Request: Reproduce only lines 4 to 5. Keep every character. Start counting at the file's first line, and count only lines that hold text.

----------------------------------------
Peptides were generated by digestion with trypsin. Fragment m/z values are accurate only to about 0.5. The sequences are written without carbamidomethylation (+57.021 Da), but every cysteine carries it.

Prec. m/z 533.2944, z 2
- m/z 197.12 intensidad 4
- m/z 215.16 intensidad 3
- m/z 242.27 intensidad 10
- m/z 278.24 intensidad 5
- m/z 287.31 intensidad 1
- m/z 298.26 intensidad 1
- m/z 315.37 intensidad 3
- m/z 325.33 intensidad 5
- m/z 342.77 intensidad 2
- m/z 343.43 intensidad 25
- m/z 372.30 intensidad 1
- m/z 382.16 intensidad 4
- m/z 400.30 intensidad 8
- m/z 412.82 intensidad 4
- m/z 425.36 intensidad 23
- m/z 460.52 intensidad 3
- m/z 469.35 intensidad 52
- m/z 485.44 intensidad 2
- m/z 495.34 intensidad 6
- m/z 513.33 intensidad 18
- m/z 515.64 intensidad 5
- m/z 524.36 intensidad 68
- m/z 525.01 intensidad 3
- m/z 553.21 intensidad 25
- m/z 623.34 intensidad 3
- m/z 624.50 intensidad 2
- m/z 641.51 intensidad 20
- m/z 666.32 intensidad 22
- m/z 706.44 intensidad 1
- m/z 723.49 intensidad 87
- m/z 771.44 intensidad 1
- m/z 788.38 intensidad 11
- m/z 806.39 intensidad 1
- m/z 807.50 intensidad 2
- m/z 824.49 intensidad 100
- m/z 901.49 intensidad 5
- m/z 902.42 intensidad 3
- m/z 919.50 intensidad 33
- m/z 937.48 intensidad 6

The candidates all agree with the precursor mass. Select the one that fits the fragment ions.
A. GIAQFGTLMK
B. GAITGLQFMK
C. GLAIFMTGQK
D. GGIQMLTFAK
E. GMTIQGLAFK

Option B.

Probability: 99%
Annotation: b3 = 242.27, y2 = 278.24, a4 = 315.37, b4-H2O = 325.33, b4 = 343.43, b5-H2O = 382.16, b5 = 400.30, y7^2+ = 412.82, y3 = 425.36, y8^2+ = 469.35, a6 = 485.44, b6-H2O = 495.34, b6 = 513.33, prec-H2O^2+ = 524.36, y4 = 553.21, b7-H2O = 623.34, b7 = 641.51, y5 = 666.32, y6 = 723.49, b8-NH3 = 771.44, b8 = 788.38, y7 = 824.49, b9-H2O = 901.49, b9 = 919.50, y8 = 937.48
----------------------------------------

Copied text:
- m/z 215.16 intensidad 3
- m/z 242.27 intensidad 10